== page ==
• Originally a digital only game, Minecraft had an extraordinary 2014, increasing in value by 114%, more than double it’s sales in the previous year. Not only was Minecraft well received by 8th Generation gamers, the purchase of Minecraft PC game cards at bricks and mortar stores also increased year on year
  • Action was the number one genre (volume)
  • 61% of all games sold (volume) received an unrestricted Classification

 

Key highlights from Telsyte **:

  • The Australian mobile (smartphone & tablet) gaming market exceeded $700M in 2014, growing by 56% over 2013
  • The majority of mobile games revenues was generated through in-app purchases
  • 20% of new games sales in 2014 were digital downloads.
  • The fastest growing segment is the online, in-game purchase market driven by adventure games, which have extra levels, missions campaigns and map packs.

* Source: The NPD Group Australia. Time period December 31 2012 – Dec 29 2013, December 30 2013 – Dec 28 2014.

** Source: Telsyte – IGEA Digital Market Monitor, 2014

 

To further supplement this market data, IGEA will be releasing it’s Digital Australia 2016 report (DA16) later this year, which presents data on the lifestyles, habits, attitudes and demographics of Australians who play computer and video games, as well as how Australians are consuming interactive games in conjunction with other digital technologies.

 

To download an infographic representing Australian industry sales in 2014, click here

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About the IGEA

The IGEA is an industry association representing the business and public policy interests of Australian and New Zealand companies in the computer and video game industry. IGEA’s members publish, develop, market and/or distribute interactive games and entertainment content and related hardware including mobile and handheld games.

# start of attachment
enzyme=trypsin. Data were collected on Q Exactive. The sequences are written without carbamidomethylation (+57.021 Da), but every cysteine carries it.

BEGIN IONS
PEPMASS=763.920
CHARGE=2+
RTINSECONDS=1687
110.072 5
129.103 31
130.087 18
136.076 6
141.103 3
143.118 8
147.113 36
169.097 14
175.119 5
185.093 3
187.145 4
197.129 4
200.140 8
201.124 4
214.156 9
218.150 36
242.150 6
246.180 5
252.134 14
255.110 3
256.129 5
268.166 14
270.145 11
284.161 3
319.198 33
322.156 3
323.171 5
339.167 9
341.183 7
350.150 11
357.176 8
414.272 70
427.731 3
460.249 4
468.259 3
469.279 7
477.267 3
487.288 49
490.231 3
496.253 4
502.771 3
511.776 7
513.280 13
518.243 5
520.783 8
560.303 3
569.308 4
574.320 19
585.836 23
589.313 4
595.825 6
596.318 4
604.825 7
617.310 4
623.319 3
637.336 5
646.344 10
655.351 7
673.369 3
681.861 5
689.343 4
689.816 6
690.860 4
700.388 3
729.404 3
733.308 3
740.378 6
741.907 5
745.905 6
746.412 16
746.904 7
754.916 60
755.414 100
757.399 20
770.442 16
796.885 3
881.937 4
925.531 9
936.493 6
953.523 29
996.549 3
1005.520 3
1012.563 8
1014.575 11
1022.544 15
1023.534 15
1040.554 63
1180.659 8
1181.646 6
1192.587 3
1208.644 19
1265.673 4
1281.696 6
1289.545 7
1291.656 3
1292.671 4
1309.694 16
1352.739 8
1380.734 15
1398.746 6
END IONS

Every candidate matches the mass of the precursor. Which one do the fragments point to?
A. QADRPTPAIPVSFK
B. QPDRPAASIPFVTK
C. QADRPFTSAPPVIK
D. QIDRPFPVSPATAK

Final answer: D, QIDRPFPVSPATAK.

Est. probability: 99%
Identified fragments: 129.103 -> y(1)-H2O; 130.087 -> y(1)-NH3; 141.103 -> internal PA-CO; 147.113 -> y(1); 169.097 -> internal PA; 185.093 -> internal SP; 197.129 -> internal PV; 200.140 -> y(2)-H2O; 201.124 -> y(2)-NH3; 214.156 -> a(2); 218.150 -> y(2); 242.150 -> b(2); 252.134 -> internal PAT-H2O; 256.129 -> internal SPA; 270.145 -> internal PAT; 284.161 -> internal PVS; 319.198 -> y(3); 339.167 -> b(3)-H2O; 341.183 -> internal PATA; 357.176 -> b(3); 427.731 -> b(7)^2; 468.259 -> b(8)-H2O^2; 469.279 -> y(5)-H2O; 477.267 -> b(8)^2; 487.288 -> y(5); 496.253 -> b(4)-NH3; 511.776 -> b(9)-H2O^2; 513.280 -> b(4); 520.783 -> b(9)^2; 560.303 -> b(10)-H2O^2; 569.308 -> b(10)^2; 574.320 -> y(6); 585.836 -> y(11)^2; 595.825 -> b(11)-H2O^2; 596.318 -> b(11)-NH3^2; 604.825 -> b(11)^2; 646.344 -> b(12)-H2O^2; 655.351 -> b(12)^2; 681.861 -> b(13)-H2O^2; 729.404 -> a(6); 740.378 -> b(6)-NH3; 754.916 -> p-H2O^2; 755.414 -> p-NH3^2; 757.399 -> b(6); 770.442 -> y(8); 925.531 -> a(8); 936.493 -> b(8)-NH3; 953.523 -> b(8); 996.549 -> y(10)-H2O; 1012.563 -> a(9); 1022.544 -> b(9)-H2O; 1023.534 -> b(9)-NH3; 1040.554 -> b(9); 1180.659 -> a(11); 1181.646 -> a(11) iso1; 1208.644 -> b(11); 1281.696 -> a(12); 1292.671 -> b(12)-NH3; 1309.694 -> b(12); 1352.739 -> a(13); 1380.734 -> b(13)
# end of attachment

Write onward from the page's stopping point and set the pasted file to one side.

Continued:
For more information, please visit www.igea.net. Media spokespeople available:

  • For interviews with Ron Curry (IGEA) contact Matt Overington, Espresso Communications (+61 2 8016 2200)
  • For media interviews with Foad Fadaghi, Telsyte, please contact him directly on +612 8297 4651
  • For media interviews with Luis Gil, NPD, please contact him directly on +61 2 8257 6465

4 comments

  1. David /

    It is a bit misleading to attribute the sales to the Australian industry when a majority of that expenditure went overseas.
    I am glad that the Australian fanbase is strong, but that is not the same thing as the Australian industry.

    • The Australian fanbase certainly is strong and Australian consumers clearly love buying games through traditional retail storefronts like EB Games and JB Hi Fi and digital store fronts given the growth of the industry the last few years.

      • David /

        Yes, and that is certainly a positive thing. However, EB Games parent company is American. And how much of the stock in these stores is imported from overseas? And roughly half of the $2.46 billion is digital sales. A large chunk of which might go to International companies like Valve (Steam).
        Again the market growth is great, but how much feeds back into Australian industry (such as, local developers)?